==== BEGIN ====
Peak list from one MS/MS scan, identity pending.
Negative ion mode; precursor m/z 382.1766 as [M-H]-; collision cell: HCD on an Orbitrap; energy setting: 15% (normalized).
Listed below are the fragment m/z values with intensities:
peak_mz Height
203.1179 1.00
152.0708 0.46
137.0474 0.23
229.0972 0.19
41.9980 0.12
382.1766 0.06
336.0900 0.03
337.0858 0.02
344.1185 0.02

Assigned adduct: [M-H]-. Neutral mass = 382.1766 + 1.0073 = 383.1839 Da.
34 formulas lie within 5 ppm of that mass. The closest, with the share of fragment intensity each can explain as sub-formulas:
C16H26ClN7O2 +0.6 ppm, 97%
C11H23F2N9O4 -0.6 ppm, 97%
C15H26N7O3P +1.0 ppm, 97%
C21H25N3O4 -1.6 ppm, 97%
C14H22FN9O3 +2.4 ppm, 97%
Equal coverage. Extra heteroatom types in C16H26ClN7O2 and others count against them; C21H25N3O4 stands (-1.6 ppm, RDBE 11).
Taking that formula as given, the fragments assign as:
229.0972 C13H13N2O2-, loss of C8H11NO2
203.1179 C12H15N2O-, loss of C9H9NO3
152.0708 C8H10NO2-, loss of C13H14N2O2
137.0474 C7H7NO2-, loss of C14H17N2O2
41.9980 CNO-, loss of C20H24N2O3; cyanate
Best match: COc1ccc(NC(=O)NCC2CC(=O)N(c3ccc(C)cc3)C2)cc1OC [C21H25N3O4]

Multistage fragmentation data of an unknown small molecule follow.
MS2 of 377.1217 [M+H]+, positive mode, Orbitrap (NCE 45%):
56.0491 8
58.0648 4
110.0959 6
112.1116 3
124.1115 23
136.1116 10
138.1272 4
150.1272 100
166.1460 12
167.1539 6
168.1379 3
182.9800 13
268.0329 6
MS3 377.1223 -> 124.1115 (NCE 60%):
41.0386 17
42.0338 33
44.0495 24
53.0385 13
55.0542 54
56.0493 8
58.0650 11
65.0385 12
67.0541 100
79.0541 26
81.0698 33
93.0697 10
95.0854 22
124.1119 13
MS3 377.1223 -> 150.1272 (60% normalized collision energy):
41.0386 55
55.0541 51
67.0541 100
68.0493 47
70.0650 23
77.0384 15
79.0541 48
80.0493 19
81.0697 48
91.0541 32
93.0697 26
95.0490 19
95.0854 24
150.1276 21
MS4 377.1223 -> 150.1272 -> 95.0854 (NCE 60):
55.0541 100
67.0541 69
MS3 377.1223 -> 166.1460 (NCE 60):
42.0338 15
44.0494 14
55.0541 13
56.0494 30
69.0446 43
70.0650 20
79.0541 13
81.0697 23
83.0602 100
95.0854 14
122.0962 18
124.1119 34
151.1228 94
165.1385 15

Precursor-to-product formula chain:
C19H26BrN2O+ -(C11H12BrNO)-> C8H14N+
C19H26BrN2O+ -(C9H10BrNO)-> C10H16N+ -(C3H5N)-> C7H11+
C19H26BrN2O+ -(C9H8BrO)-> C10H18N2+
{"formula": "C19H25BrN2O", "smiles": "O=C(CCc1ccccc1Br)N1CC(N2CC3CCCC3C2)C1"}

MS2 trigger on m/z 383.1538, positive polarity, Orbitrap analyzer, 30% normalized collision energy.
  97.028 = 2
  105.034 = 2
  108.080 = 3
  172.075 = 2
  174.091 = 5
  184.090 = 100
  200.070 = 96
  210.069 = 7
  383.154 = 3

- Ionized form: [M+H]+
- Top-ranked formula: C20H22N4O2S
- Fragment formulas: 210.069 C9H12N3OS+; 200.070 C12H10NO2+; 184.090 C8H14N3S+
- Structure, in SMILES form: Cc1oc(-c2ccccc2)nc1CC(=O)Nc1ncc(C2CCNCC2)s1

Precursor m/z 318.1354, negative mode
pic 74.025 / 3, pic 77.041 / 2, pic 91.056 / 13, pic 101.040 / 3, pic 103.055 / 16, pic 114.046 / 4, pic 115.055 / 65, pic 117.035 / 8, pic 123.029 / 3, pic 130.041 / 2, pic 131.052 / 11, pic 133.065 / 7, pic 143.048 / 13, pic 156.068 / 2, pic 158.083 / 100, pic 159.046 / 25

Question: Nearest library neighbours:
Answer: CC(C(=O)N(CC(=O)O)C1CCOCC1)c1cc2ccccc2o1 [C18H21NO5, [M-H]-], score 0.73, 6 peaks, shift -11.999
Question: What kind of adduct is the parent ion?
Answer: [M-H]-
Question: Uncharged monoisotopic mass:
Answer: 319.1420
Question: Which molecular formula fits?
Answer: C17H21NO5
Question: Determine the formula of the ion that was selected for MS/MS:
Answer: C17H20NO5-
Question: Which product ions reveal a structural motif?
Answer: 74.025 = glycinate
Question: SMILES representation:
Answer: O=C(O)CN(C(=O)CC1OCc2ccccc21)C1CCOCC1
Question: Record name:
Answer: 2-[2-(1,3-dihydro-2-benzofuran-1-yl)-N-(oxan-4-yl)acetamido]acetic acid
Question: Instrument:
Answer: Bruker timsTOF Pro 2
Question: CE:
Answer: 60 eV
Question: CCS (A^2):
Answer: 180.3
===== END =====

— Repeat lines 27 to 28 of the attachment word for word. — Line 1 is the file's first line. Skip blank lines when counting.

41.9980 CNO-, loss of C20H24N2O3; cyanate
Best match: COc1ccc(NC(=O)NCC2CC(=O)N(c3ccc(C)cc3)C2)cc1OC [C21H25N3O4]